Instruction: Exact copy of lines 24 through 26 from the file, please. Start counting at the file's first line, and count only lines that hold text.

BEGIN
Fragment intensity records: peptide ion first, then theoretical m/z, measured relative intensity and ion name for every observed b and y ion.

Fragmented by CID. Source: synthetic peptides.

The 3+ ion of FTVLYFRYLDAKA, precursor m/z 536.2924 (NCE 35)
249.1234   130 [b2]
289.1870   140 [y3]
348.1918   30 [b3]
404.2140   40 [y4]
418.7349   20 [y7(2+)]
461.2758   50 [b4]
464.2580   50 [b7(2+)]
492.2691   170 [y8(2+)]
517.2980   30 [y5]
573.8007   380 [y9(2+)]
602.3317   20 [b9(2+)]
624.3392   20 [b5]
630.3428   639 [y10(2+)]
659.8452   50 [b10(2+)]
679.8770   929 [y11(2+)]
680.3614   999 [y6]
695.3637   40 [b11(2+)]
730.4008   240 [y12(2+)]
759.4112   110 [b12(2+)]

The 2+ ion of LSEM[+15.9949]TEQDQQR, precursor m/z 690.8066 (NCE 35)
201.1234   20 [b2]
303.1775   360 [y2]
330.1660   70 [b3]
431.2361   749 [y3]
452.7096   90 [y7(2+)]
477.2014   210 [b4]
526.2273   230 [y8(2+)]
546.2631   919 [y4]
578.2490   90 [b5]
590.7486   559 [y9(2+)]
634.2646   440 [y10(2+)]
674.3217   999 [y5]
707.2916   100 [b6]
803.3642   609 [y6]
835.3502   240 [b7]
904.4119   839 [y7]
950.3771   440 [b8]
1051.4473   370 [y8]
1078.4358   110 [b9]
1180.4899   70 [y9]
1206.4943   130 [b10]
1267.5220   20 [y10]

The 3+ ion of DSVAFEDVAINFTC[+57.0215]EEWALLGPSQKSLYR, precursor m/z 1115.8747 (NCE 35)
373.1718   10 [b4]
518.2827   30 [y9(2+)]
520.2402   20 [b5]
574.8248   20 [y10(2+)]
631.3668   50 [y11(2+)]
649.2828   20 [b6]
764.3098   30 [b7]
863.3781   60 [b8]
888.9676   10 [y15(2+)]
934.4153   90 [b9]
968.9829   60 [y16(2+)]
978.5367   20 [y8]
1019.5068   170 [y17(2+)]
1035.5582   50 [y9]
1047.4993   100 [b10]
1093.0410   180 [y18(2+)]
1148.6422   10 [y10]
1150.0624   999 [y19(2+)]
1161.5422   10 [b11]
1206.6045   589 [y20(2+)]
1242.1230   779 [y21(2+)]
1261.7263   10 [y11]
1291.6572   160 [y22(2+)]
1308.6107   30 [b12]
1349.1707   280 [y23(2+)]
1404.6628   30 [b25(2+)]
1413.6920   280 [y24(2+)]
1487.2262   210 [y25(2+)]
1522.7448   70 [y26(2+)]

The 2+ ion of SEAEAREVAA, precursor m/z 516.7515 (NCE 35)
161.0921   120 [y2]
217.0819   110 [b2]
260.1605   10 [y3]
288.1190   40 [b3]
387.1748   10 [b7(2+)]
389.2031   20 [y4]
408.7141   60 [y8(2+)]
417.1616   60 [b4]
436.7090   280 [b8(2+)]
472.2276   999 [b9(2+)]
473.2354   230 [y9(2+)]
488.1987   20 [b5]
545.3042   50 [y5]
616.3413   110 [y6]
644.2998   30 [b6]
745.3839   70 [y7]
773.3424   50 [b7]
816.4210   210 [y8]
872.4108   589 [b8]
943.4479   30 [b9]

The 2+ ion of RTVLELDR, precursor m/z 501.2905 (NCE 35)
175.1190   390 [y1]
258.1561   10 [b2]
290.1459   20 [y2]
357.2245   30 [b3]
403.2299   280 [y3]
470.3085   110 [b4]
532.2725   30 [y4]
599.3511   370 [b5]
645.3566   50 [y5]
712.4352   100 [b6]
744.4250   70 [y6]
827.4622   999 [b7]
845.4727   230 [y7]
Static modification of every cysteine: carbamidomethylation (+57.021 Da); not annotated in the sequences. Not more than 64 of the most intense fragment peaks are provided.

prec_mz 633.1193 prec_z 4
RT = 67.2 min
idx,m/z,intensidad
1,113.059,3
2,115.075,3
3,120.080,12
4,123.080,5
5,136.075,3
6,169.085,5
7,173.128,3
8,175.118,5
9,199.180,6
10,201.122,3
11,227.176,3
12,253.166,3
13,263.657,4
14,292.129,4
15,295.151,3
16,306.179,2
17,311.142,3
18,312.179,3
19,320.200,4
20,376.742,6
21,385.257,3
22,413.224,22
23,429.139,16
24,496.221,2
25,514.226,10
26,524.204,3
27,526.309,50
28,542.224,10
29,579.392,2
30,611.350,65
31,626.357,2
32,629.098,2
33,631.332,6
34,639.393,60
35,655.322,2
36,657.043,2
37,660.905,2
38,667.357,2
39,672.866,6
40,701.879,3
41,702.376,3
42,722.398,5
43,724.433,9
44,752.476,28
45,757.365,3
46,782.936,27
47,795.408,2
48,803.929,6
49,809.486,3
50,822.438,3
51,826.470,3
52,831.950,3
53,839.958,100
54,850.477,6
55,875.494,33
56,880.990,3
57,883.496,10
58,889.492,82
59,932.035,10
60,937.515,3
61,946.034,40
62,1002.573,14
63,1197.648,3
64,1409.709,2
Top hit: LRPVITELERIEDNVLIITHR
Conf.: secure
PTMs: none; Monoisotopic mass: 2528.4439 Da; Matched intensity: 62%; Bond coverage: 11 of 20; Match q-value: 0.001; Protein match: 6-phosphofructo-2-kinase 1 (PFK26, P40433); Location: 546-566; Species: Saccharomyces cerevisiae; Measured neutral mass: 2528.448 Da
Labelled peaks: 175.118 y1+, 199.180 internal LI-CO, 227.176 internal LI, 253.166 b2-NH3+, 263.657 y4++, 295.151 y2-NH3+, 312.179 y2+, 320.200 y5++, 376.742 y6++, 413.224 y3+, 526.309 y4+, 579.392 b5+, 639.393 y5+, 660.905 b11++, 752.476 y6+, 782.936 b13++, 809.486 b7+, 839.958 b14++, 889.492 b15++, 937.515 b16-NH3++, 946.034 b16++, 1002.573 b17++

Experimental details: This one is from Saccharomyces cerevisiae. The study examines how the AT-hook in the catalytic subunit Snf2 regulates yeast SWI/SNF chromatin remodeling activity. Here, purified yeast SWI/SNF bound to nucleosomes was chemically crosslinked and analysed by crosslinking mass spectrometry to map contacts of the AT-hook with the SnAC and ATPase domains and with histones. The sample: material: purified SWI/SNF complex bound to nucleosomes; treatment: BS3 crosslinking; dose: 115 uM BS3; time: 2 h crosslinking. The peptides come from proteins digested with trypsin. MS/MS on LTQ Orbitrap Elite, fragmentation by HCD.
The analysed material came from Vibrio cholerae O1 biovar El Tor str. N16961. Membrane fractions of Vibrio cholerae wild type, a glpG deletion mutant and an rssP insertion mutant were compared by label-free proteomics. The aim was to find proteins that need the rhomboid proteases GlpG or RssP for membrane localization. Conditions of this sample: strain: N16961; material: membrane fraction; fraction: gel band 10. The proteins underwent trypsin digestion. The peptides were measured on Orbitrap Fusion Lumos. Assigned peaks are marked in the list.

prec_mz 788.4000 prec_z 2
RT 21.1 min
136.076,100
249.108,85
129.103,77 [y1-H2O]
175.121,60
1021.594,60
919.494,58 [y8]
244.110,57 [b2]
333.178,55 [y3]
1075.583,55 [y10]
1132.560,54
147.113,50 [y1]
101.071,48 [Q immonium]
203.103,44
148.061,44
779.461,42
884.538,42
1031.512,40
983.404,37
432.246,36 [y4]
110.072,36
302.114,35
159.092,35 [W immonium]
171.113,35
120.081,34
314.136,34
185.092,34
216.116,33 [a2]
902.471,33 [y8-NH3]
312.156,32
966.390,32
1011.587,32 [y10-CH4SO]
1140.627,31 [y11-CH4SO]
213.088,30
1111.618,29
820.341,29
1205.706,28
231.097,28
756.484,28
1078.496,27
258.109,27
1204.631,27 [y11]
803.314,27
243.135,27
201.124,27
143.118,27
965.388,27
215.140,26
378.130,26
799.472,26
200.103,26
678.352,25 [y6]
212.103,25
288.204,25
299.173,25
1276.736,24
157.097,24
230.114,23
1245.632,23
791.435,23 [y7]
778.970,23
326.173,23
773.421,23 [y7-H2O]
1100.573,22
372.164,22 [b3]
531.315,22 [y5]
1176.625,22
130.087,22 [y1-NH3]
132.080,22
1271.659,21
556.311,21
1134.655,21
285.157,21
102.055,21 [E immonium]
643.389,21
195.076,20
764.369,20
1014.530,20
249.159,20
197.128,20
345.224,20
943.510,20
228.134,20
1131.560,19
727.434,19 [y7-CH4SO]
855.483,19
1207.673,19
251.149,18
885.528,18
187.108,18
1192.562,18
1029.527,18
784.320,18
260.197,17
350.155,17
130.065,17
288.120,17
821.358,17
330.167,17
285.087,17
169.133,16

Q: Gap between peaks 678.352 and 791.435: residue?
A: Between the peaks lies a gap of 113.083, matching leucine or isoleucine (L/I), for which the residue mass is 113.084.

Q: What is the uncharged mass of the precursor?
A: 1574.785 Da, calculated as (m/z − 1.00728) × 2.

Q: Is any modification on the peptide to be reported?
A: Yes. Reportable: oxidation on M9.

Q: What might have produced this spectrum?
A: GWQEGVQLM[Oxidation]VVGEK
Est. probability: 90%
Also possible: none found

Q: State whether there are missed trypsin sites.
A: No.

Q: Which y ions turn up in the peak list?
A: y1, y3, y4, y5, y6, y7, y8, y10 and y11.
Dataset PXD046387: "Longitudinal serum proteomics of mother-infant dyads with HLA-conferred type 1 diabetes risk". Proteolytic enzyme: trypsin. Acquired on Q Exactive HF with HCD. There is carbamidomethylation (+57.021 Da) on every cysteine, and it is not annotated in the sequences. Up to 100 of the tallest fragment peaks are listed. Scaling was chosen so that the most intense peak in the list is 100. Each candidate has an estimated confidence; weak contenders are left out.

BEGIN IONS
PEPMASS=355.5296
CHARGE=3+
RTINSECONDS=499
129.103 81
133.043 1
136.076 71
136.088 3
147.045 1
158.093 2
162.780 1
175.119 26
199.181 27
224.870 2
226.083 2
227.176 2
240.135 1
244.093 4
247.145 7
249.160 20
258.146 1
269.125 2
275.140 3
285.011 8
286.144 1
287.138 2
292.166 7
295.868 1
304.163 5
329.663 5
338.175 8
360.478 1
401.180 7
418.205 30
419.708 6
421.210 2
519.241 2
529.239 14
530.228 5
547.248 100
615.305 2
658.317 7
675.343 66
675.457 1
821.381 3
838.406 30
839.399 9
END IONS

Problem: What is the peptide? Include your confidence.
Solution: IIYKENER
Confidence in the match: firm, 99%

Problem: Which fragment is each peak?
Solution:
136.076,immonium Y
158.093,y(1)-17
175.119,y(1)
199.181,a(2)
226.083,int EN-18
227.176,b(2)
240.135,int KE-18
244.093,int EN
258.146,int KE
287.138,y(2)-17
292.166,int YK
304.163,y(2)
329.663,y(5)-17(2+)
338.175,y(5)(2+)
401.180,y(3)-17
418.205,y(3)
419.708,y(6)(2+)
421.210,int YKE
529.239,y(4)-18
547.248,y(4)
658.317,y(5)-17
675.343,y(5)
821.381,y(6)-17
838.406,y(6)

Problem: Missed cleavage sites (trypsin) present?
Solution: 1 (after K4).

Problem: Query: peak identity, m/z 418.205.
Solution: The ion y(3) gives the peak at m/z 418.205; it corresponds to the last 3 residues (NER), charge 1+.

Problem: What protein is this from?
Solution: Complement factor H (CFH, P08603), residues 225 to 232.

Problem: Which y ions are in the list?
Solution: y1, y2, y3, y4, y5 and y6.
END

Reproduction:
201.1234   20 [b2]
303.1775   360 [y2]
330.1660   70 [b3]